Additional Noise When Laptop is Plugged In, Please Help!

JCarpe

New Member
Hello everyone. I'm new to OBS, this forum community, and streaming in general.

I have everything set up for streaming church services. But I've been having a terrible time with noise and volume issues on our live streaming page on Facebook. I have fixed the volume problem, but when the laptop is plugged in, I can't turn the gain volume on my electronic interface and gain filter within OBS up, without getting a lot of noise. When I unplug the power cable from the laptop, the noise goes down significantly, therefore I'm able to turn the gains up. But I don't want to stream the services on battery alone, due to my fear of the laptop dying during the service...

Has anyone have or had this issue? What did you do to fix it? Any advice would be grateful.

Specs:
Laptop Dell Latitude E5470
Processor Intel(R) Core(TM) i5-6300U CPU @ 2.40GHz 2.50 GHz
Installed RAM 8.00 GB (7.82 GB usable)
System type 64-bit operating system, x64-based processor
 

Lawrence_SoCal

Active Member
It could be a grounding issue with the power supply connection on the laptop, but as that may, or may not, be fixable, and probably won't be cheap regardless, have you tried an other power supply? or using the E-Dock?
 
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deFrisselle

Member
How good are laptop power supplies at filtering out line noise
Try another outlet, preferably on another circuit, or another Laptop power supply as mentioned
 

Lawrence_SoCal

Active Member
I went from a 3 prong to 2 prong AC cable on the power supply.
If that solved your problem, then that would seem to indicate a site electrical wiring problem

As to original poster, another option if it is site electrical wiring that is the source of the noise, is to use a UPS, and I'd recommend an Auto Voltage Regulating and it may take one that has Pure Sine Wave output... but I'm not an electrician, so I'm sure it depends on the exact nature of the problem as to what battery backup unit would provide the necessary line filtering. You could get just a quality AC line filter, but at least around here, you'll pay almost as much for a good line filter as you would for a CyberPower AVR UPS that is frequently on sale. Not liking electrical damage to equipment, I've got something like 6 or 7 AVR UPSes in my house covering every computer/bedroom/office in the house, as well as one for main network router/cable modem, and another for our main TV (Oh and child away at university took 1 with her as well)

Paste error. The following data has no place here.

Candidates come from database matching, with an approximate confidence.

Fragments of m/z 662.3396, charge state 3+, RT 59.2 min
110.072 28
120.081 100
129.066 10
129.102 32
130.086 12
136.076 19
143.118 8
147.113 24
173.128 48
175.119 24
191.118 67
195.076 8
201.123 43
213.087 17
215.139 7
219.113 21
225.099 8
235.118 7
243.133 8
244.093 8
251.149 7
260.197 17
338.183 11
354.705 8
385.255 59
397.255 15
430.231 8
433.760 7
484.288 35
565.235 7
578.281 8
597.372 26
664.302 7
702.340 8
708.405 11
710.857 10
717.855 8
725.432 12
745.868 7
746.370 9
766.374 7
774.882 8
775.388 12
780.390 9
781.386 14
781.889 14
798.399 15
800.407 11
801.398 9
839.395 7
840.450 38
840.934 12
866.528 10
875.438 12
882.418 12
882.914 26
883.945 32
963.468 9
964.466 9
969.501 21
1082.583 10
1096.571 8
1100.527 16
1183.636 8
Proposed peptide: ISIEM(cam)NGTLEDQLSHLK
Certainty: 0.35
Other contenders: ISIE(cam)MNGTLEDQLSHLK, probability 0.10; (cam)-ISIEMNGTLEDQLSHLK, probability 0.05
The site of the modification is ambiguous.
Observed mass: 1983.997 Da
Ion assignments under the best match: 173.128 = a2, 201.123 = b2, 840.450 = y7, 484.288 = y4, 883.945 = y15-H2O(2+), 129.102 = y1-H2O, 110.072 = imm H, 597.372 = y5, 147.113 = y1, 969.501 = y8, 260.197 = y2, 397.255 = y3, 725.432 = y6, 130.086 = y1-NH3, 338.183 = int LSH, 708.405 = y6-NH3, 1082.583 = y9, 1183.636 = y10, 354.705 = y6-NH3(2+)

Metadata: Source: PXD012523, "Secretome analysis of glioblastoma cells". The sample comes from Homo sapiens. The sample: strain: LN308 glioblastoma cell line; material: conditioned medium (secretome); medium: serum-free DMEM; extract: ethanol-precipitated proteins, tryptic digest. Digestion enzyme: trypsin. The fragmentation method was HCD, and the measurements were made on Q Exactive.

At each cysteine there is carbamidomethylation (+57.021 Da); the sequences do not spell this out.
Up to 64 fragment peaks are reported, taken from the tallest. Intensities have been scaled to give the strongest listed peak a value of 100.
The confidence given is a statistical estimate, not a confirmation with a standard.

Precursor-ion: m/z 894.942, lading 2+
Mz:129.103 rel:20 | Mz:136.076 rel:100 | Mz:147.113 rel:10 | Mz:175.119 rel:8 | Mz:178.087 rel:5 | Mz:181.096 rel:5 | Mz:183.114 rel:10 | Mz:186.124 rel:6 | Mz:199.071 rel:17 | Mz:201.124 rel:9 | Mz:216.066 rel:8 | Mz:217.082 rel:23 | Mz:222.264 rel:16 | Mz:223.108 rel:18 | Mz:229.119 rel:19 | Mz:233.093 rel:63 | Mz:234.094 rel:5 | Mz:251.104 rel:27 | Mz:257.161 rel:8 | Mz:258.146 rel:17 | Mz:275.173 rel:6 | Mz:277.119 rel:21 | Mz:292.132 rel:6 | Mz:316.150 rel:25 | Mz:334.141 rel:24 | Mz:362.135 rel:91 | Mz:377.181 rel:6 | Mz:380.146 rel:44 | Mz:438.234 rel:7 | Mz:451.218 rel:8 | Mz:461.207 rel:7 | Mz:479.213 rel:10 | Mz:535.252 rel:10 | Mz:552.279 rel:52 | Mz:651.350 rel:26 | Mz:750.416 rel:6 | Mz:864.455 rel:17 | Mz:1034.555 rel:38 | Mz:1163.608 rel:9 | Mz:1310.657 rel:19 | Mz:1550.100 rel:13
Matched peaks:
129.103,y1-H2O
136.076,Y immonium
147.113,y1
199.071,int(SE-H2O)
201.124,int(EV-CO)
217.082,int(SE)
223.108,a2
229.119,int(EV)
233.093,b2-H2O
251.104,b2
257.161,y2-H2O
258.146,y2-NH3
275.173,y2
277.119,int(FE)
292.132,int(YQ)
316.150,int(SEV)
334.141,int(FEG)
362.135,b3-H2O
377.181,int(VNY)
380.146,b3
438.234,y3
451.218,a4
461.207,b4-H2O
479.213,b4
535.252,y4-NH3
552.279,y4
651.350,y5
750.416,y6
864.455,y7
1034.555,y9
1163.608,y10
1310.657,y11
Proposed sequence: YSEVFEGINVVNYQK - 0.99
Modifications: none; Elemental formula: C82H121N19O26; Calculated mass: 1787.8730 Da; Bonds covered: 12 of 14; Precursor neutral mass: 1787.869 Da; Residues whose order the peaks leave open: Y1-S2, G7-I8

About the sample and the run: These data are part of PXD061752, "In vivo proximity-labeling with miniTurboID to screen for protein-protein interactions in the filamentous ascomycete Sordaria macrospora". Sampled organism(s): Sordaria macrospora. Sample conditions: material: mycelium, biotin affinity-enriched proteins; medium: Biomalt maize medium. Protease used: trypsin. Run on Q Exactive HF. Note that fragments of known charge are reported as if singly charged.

Lawrence_SoCal

Active Member
I've not run into a laptop with an issue regarding PFC, only certain desktops (and desktop power supplies), and even then many years ago.
 

jredmond108

New Member
it is a grounding problem. some possible solutions:
1. lift the ground off the laptop if it has 3 prongs for its power supply
2. reverse the prongs on the laptop
3. put the laptop power on the same circuit as the audio mixer, amp, etc.

I haven't tried a UPS as noted above. Most of the time I am in a temporary location (hotel ballroom) and have to solve this occasional challenge. Good luck, James
 
Beware of lifting the ground-earth connection at the power supply! Hazard possible...

At first you should clarify if your audio is at least strong enough (leaving the noise thing aside).
You didn't specified what your audio interface exactly is. Never try to get high quality audio into your latitude on a direct basis (mic input or similar).

For church services you better pickup the audio signal from a professional mixing desk (even if it's a little one like a portable mackie or something alike) and route via xlr cable into a sophisticated interface for that matter (just to number one: a steinberg ur-series - or something alike -, there are tons of available on the market. Get one with neutrik connectors and metal housing, these are the better ones) to get audio at sufficient signal-to-noise-ratio into your encoding laptop. (The stronger the signal, the less the influence of line-noise. ...naturally you should never overload the interface to peak with the signal coming from the mixing desk!)

If there are still ground loop problems really, insert a di-box into the xlr line and use the ground-lift it provides for exactly such purposes.
 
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